I like to think of writing as a form of distilled thought.

The act of writing forces us to organize and present the impressions and ideas within our minds into something more tangible than simply “thoughts.” Words by its very nature, being symbols human beings attach meaning to and communicate with, restrict the “fogginess” that simply thinking thoughts over may lead to.

In the process of putting thoughts into words, we uncover gaps and misty areas in our thinking processes and understanding; ideas become clarified, not only on the page but also in the mind.

And thus a wonderful cycle begins: as we write, our thoughts become more clarified and complete, which in turn serves to make our writing more meaningful, clear, and worth reading.

And it is not just in writing that this positive feedback loop takes place. Conversation, song, and other forms of communication with words also force us to distill our thoughts, pressing us to present ideas, concepts, even emotions in a tangible, complete, and clear way.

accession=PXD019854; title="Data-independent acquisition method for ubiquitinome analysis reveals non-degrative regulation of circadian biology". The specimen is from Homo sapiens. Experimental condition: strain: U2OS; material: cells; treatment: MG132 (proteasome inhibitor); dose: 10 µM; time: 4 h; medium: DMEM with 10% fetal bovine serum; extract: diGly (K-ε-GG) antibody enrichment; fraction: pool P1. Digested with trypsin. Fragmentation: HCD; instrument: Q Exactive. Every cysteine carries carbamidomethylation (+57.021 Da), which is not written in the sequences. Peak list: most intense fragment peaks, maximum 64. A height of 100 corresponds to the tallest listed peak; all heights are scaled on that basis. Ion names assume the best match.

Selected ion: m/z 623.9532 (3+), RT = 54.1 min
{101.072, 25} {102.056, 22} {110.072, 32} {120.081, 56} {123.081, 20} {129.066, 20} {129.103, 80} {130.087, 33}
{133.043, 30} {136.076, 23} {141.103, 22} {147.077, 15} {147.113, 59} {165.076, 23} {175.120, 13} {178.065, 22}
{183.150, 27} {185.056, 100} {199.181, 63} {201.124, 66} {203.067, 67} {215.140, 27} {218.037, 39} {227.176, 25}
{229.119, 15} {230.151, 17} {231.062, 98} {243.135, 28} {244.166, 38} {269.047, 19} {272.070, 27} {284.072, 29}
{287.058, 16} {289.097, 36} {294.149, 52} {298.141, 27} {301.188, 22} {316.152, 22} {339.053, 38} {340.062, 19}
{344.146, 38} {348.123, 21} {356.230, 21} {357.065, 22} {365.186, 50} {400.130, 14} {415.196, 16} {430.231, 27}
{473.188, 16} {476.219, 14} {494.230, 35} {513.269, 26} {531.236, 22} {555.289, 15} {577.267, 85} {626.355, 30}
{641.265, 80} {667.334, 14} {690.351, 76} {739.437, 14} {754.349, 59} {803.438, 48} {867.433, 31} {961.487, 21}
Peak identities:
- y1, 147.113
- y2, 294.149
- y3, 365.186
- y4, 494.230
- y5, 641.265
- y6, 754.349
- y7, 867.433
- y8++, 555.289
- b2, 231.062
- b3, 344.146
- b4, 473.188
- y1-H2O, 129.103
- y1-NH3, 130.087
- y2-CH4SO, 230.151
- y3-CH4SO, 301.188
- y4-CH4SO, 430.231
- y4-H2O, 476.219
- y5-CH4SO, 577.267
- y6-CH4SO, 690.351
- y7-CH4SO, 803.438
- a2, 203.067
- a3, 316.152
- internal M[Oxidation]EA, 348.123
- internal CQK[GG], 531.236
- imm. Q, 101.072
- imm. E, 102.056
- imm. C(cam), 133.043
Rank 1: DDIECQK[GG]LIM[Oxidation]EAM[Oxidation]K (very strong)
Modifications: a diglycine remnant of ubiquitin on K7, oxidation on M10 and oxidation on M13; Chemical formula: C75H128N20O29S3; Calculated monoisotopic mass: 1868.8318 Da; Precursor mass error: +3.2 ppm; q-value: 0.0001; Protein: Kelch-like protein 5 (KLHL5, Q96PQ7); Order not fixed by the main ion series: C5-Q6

Good poetry demonstrates this in a beautiful and very real sense. Within the bounds of meter, lineation, rhythm (and in some cases rhyme) of the type of poetry one sets about to write, a clear and often emotive message is put out. Poetry is the distillation not only of thoughts and ideas, but of the soul and emotions.

This process is more or less intuitive. It is, after all, how little children learn to speak: suddenly, things and thoughts and desires can be communicated through words–not as pure thought, but as thought distilled into symbols and sounds. Distilled into words.

The approach to writing as distilled thought gives us a straightforward understanding of what it means to write. Yet thoughts and emotions can never be distilled and transmitted perfectly with words alone.

Thus the endless challenge for us writers lies in finding and using each individual word we write, through which to communicate, in the most concise and honest way, our own thoughts and our very hearts.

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